Crave Talk: All hail the analogue revolution

Discussion in 'Digital Photography' started by casioculture@gmail.com, Sep 20, 2006.

  1. Guest

    "It sounds like an unlikely revival, but vinyl is scratching and
    crackling its way back to the top. Seven-inch vinyl records are once
    again a popular format for some indie singles' sales in the UK. Sales
    of 7-inch singles have risen to well over one million this year."


    http://crave.cnet.co.uk/digitalmusic/0,39029432,49283730,00.htm

    What would this mean for film? I met a couple of school kids recently
    (~20yo) who were shooting with Bronicas and dismissing digital
    altogether as a bad taste item. Will film see a similar artistic (or at
    least a "cool/hip") revival?
     
    , Sep 20, 2006
    #1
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  2. Paul Heslop Guest

    wrote:
    >
    > "It sounds like an unlikely revival, but vinyl is scratching and
    > crackling its way back to the top. Seven-inch vinyl records are once
    > again a popular format for some indie singles' sales in the UK. Sales
    > of 7-inch singles have risen to well over one million this year."
    >
    > http://crave.cnet.co.uk/digitalmusic/0,39029432,49283730,00.htm
    >
    > What would this mean for film? I met a couple of school kids recently
    > (~20yo) who were shooting with Bronicas and dismissing digital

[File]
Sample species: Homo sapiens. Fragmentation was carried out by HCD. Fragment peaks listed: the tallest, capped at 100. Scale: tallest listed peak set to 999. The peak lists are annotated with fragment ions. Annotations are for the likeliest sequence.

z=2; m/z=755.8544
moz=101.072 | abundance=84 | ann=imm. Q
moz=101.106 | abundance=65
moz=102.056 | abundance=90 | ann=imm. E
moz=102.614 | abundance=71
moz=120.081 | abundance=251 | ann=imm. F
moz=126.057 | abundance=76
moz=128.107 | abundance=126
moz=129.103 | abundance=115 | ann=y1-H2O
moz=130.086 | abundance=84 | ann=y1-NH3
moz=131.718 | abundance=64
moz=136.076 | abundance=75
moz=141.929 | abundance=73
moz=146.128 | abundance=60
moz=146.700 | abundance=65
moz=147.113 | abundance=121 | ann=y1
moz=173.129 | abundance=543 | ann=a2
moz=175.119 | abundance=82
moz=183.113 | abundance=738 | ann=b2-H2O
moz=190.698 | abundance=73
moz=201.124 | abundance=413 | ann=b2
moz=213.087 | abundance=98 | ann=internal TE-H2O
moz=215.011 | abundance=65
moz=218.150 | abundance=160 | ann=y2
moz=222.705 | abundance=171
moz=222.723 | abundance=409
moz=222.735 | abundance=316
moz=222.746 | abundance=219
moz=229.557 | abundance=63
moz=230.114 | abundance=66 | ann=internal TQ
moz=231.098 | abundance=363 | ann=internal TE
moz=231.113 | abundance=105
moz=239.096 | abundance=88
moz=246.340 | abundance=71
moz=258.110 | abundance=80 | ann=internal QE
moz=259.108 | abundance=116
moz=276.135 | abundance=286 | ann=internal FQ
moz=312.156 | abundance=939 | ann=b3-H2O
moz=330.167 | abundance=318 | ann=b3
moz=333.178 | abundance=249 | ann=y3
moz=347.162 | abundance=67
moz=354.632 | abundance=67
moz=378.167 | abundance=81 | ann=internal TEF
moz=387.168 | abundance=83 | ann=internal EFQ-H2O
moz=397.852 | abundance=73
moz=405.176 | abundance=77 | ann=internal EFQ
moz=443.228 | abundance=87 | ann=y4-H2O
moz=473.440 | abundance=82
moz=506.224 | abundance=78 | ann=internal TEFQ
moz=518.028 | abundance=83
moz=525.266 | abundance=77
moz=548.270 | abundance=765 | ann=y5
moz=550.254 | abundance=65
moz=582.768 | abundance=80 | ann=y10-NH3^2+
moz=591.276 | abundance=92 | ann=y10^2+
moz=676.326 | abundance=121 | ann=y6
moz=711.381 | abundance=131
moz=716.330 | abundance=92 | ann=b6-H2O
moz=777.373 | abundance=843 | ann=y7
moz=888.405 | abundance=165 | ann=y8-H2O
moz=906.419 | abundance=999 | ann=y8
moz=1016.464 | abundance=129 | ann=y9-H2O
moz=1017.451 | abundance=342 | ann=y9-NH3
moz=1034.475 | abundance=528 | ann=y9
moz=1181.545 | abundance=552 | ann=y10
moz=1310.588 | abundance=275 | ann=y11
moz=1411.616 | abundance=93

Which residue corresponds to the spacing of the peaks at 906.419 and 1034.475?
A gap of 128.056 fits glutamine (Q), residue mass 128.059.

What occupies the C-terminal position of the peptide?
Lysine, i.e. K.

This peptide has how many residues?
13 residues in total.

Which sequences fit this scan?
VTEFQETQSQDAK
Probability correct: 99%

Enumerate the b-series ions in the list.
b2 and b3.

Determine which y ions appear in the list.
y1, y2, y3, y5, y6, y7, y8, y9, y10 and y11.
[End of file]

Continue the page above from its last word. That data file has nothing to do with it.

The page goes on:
> altogether as a bad taste item. Will film see a similar artistic (or at
    > least a "cool/hip") revival?


    isn't lo-fi always 'in'? I do wonder sometimes, watching videos for
    indie songs just how many are video at all and how many are film.
    --
    Paul (This sky, too, is folding under you)
    ------------------------------------------------------
    Stop and Look
    http://www.geocities.com/dreamst8me/
     
    Paul Heslop, Sep 20, 2006
    #2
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  3. Marvin Guest

    wrote:
    > "It sounds like an unlikely revival, but vinyl is scratching and
    > crackling its way back to the top. Seven-inch vinyl records are once
    > again a popular format for some indie singles' sales in the UK. Sales
    > of 7-inch singles have risen to well over one million this year."
    >
    >
    > http://crave.cnet.co.uk/digitalmusic/0,39029432,49283730,00.htm
    >
    > What would this mean for film? I met a couple of school kids recently